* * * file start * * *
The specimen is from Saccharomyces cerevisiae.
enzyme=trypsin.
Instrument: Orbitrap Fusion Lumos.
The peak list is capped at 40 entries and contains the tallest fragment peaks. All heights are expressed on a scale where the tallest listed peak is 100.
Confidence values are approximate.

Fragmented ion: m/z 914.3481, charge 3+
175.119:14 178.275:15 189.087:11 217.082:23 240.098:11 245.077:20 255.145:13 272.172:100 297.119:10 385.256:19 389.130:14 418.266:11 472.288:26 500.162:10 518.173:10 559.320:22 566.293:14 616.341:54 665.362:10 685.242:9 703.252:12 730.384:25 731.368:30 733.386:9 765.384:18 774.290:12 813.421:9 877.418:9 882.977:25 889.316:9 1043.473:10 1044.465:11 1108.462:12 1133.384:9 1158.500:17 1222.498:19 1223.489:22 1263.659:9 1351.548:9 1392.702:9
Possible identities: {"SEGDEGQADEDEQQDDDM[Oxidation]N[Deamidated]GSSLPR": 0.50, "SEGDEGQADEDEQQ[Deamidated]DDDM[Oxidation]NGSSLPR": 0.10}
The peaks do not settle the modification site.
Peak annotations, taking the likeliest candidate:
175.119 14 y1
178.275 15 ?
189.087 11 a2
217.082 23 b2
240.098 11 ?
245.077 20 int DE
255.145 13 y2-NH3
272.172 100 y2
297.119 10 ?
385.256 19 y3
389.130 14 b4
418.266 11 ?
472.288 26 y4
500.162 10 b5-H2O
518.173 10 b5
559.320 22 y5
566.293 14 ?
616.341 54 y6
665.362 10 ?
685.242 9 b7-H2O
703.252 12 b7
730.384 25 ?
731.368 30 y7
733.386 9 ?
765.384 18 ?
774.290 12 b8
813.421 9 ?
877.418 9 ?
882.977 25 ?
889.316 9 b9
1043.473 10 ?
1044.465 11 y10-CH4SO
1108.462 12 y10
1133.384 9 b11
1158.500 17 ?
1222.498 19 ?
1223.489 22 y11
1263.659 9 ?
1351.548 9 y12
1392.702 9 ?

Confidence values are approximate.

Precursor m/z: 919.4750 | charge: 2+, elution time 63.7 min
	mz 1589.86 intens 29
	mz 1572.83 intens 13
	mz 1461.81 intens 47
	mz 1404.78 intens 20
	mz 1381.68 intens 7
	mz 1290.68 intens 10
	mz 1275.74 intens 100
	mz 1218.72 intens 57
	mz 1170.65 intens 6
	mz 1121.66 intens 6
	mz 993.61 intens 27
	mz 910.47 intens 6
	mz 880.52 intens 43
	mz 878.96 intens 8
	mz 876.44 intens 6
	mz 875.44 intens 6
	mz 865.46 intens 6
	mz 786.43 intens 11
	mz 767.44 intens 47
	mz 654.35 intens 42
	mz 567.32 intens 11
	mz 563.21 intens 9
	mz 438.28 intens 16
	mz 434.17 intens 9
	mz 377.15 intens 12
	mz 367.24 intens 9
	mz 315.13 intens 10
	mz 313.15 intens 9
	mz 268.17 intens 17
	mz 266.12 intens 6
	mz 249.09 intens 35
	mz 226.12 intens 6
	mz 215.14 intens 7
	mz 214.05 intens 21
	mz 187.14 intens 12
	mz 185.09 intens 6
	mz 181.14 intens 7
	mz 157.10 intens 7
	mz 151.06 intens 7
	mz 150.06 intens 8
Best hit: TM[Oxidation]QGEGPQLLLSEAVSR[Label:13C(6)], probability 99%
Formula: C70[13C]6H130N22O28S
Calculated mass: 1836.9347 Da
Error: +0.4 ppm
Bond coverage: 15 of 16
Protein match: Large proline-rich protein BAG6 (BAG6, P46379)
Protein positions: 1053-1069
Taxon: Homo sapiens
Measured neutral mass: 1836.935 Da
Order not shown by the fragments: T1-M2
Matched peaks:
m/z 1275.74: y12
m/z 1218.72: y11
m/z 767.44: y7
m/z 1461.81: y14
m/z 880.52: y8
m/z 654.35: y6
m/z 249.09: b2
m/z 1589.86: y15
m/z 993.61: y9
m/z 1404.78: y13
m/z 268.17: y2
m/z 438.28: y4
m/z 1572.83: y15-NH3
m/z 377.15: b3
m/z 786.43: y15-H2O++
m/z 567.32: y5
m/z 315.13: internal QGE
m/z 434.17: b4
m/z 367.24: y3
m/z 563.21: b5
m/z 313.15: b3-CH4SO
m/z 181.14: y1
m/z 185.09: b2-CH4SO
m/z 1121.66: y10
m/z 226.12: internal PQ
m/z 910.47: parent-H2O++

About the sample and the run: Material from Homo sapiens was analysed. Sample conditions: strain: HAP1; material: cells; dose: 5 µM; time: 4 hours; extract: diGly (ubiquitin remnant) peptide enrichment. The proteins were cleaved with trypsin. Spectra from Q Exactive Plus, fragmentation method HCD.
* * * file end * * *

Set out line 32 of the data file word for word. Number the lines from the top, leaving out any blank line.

730.384 25 ?